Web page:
Three weeks ago, Australian Hugh Atkin received a notification from YouTube, advising that a video he’d created had received a copyright strike.
At the time, Atkin told TorrentFreak that the video, titled ‘A Clockwork Trump vs. A Trumpwork Orange’, was intended as a parody.
“The video contains a parody of the trailer for ‘A Clockwork Orange’ featuring Donald Trump and compares it, side-by-side, with the original trailer for ‘A Clockwork Orange’,” he told TF.
“It was meant to be a satirical take on the alternately funny/violent/scary/profane/authoritarian nature of Donald Trump’s presidential campaign.”
The claim against Atkin’s account was filed by Serendip LLC, the US-based company that represents Wendy Carlos, the composer of the music in The Clockwork Orange and other classics including The Shining. Atkin indicated to TF that he believed there had been some sort of mistake.
“I have given a DMCA counter-notification through YouTube and am awaiting a response, but, in the interim, I have a copyright strike against my account,” he explained.
We asked Atkin what part of the content the YouTube strike targeted – was it the music, the video, or both? He didn’t know.
“The claim doesn’t actually specify what copyrighted work is alleged to be infringed by my video. The first and only information I found out about Serendip’s claim was when I logged into my YouTube account this afternoon and saw the information in the screenshot below saying that a takedown notice had been received,” he told us in October.
However, the video in question (which is still available here) does utilize Wendy Carlos’ rendition of the William Tell Overture as featured in the movie. At this point, things began to feel very familiar.
Back in the summer, Serendip sued YouTuber Lweis Bond after he had used some of Carlos’ music in a Stanley Kubrick movie analysis. That case seems to have ended relatively amicably, but not before causing Bond considerable heartache. Now, it appears, Atkins is traveling the same road.
In a lawsuit filed in a New York district court, Serendip LLC is now suing Hugh Atkin for the unlawful use of Carlos’ music in his one minute video.
“Unbeknownst to, and without permission or license from Serendip, Defendant made derivative use of Wendy Carlos’s music arrangement and master sound recording works of the ‘William Tell Overture’, in the soundtrack of Defendant’s video, entitled ‘A Clockwork Trump vs. A Trumpwork Orange’,” the lawsuit reads.
It adds that Atkin uploaded the video around October 23, 2016, “with the apparent purpose of monetizing the video for his own benefit, and with his later stated purpose of ‘providing satirical political comment on the 2016 US Presidential Election campaign of Donald Trump’.”
Serendip states that in order for Atkin to have used the music legally, two individual licenses would need to be obtained: a synchronization license for the music arrangement and a master use license for the sound recording. The company claims that together these licenses cost as much as $60,000, although in some cases there is a minimum fee of $5,000.
“However, Defendant did not contact Serendip or Wendy Carlos, or anyone, to inquire about obtaining the required copyright licenses for music use in his video,” the company adds.
Serendip says that it chose to file its lawsuit after Atkin filed his DMCA counter-notice.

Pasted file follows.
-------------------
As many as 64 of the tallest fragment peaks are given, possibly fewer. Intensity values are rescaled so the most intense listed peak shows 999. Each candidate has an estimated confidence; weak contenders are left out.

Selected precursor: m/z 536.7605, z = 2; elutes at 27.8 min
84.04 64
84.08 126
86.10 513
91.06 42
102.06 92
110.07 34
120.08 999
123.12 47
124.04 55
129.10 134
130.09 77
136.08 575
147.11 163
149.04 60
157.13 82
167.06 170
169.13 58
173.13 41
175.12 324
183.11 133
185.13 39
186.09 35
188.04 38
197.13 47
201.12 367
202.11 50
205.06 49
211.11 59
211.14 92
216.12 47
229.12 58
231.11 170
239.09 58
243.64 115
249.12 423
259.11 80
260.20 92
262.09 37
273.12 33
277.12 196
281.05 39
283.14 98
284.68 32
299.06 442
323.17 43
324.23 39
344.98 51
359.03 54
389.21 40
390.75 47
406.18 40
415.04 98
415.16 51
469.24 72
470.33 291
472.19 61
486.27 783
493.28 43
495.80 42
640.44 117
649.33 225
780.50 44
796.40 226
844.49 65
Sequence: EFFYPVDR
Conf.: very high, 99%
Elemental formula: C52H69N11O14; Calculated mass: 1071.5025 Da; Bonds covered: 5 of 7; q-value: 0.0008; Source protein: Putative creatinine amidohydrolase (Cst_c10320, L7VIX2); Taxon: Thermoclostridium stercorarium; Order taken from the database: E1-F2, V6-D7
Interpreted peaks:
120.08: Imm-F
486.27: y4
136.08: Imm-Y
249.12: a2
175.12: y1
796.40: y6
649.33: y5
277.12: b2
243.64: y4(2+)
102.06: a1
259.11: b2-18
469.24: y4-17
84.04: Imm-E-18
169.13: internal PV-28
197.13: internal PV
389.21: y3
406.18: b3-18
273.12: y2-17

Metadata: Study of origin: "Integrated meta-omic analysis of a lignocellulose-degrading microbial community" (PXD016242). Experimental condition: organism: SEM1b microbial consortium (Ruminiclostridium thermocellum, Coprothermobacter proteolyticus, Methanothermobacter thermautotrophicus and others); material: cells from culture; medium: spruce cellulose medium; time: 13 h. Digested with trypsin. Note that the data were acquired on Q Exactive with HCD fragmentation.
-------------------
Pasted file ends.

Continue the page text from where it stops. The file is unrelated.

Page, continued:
“On or about October 27, 2016, YouTube provided Serendip with a copy of the counter-notification, and notified Serendip and the Defendant that, as a result of the counter-notification, Serendip must file a federal court action within 10 business days or YouTube may reinstate the video to YouTube.com,” the lawsuit reads.
“Defendants’s acts of infringement have been willful, intentional, and purposeful, in disregard of and indifferent to Serendip’s right,” it continues.
“As a direct and proximate result of Defendant’s infringement of exclusive rights under Serendip’s copyrights for the music arrangement and sound recording works of ‘William Tell Overture’, Serendip is entitled to statutory damages for each copyright.”
The company also demands a permanent injunction prohibiting Atkin from taking any action which further infringes upon Serendip’s copyrights “including, without limitation, uploading a video containing any such work to YouTube.com or any other website.”
When contacted by TF last night, Atkins had no idea he’d been sued.
“I did not know that Serendip had commenced proceedings against me. I only found out about the suit via your email, which was a rude shock to wake up to on a Monday morning in Sydney. The complaint has not yet been served on me,” he said.
“I received an email from lawyers for Serendip on October 29 in relation to the takedown notification which had been given by Serendip to YouTube under the DMCA and my counter-notification.
“I responded by letter on October 30 requesting further information about the alleged claim of infringement and otherwise denying any infringement. I never received a response to my letter, and my video was restored to YouTube last week. From their failure to respond, I assumed that Serendip was not pursuing its claim.”
As mentioned earlier, this case is very similar to the one filed against UK-based Lewis Bond. That case appears to have been settled somewhat amicably, but the details of any arrangement have not been made public.
From comments made by Serendip it appears that while in some situations a review, parody, or critique might be covered under fair use exemptions, neither Bond’s analysis nor Atkin’s parody directly reviews, parodies, or critiques Carlos’ music itself, only the movie A Clockwork Orange.
“At no time, does Defendant’s video comment on Wendy Carlos’s music in any way,” the lawsuit against Atkin reads.
Only time will tell how this one will end, but it seems very clear that Serendip is determined to defend its rights, even if that means going after relative small fry on YouTube.